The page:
WALTERS: Now don't do that to me.
MILLER: I'm working here.
WALTERS: But you're going to -- it isn't as if he's going to just anchor and not do stories. If anything, he'll be working much more, I think.
MILLER: I'm going to be in the field just as much.
WALTERS: If that's possible.
MILLER: If anything, I think that this new part of the role may give my life a little stability. At least I'll know where I'll be one day a week. But I'll still be on the road with stories, investigative pieces and breaking stories, too.
WALTERS: I'm sorry to call you cute. That sounds like a put down. He's not. He's just very appealing.
MILLER: It's OK. If Paula Zahn can be sexy, I can be cute.
KING: Correct. John, did you jump at this right away? I mean, was this a no doubt about it yes?
MILLER: Well, it wasn't even jumping at it right away. When I was called in by the president of ABC News, this is not an office I hang out in a lot unless there's a problem. So when he said come in, I, you know, reported for duty and assumed he was going to tell me what -- who was angry about what story and why or what lawyer had written in. And he said, sit down.
So I thought, well, this is going to be worse than usual. I said, am I fired? And he said, no, no, it's nothing like that. So I think before he had the words out of his mouth, I said, I'll take it, which, of course, you know, is my usual tough negotiating stance.
KING: It had to be particularly nice to know that you were selected not just by him, but by your co-host. MILLER: And it was. And it's a great honor. I'm very excited about it. You know, outside of a particular story, I haven't been really excited about a particular job in a long time.
KING: On a show like this, Barbara, what makes -- what makes co- hosts work?
WALTERS: Well, you know, most of the programs that are more than let's say, a half-hour long, and yours is unusual, have co-hosts. All of the morning programs have co-hosts.
For me, it is an opportunity to have someone to compare stories with, to compare views with. We will do a story and I can turn to John and say, what did you think about that? We can disagree. It also gives the program, I think, more personality. It isn't just -- because we're not just an interview program. It isn't not just, here's an introduction, here's a story, here's an introduction, here's a story. We can have the interplay.
But also, it was very important to us to have John's talents. We want him to do the stories for us. We want to have the kind of investigations that he's doing. This is the only Western reporter who has done an interview with Osama bin Laden. I fully expect him to get Osama bin Laden and put him on "20/20". I mean, that was part of the deal.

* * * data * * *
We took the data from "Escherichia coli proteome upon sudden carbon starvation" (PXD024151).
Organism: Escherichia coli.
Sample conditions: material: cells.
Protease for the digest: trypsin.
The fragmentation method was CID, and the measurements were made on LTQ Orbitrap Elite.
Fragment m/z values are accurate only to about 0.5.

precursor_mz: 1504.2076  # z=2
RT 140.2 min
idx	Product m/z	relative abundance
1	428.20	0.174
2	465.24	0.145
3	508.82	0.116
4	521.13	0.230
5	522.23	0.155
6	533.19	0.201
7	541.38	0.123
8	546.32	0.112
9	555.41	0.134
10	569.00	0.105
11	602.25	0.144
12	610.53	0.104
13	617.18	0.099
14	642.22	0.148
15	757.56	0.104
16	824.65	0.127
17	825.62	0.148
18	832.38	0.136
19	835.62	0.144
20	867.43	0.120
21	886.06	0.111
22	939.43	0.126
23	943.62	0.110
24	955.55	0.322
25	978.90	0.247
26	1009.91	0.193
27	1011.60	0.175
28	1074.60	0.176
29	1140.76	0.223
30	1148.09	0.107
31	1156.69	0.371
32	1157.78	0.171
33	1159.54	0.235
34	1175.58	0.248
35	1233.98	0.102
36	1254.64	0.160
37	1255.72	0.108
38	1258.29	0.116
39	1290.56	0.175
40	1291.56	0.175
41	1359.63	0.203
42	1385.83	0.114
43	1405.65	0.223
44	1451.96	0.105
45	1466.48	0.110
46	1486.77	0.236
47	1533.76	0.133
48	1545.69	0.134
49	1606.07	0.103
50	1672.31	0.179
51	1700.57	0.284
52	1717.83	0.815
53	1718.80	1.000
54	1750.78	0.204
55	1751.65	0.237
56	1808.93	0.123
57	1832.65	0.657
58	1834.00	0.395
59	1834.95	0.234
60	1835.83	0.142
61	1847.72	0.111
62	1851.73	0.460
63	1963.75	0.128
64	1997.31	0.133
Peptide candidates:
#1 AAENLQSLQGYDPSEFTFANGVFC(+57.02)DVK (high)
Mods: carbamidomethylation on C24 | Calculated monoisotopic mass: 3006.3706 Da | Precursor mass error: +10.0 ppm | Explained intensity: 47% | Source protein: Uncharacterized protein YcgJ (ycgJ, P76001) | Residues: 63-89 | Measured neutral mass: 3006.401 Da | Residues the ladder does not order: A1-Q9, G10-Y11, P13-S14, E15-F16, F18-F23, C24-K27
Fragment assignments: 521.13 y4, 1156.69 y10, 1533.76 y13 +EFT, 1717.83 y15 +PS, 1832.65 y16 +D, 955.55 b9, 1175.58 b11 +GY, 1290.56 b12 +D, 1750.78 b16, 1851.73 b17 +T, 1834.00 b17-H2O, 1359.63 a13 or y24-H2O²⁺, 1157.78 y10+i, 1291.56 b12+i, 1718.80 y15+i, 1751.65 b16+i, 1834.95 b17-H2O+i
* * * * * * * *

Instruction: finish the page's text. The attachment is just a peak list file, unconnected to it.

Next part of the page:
MILLER: He has become a slightly tougher booking lately, to use a term of art.
WALTERS: I'm serious. We wanted his talent and his energy. And even the way -- this is -- you know, "20/20" is not a comedy show, but even the interplay, even that kind of warmth I think is something that's important for the program to have.
KING: We'll be right back with Barbara Walters and John Miller. They are the co-hosts of "20/20", back to Friday nights starting tomorrow. Don't go away.
(BEGIN VIDEO CLIP, ABC NEWS, 1998)
MILLER: Setting off bombs, killing civilians and incidents like the World Trade Center is terrorism.
OSAMA BIN LADEN (through translator): After our victory in Afghanistan, defeating the Russians, the world media led by the American media started a campaign against us that is still going on today. We are sure of our victory. Our battle with America is larger than our battle with the Russians. We predict a black day for America and the end of the United States. And they will retreat from our land and collect the bodies of its sons back to America, Allah willing.
(END VIDEO CLIP)
KING: We're back on LARRY KING LIVE. Russell Crowe and Ron Howard tomorrow night.
Barbara Walters and John Miller tonight, not too bad back-to-back bookings. We made a little light of it. Barbara, would you want to interview Osama bin Laden?
WALTERS: You know, John and I were just saying as we watched that little clip that he's more terrifying now when you hear what he talked to you -- what was this, four years ago?
MILLER: It was 1998, so a little less.
WALTERS: Well, you know, there have always been these discussions, if you could interview Adolf Hitler, would you have given it -- and not just that, when we've done interviews with criminals of one sort or another, and certainly you have -- there's always that would you give them airspace?
MILLER: I think it would be fascinating to see him play off a woman, though. I mean, given the culture -- well, given that he's a man with four wives. But the entire time you're in the camp, you don't see a woman. And to see him interact as equal with one I think would be very interesting if it could happen.
WALTERS: The first time John and I talked after -- we didn't say anything about John being chosen because we had to make sure he wanted to and that, you know, the powers at be all said yes. And then John called me and we had a telephone conversation. And at the end of it, I said, now John, why don't you go out and try to get Osama bin Laden. We could do it together. You could ask your questions and tell him it would be very important for him to also do it with a woman because people think that, you know, how terrible they've been to women. And John said -- do you remember what you said? You were joking, but...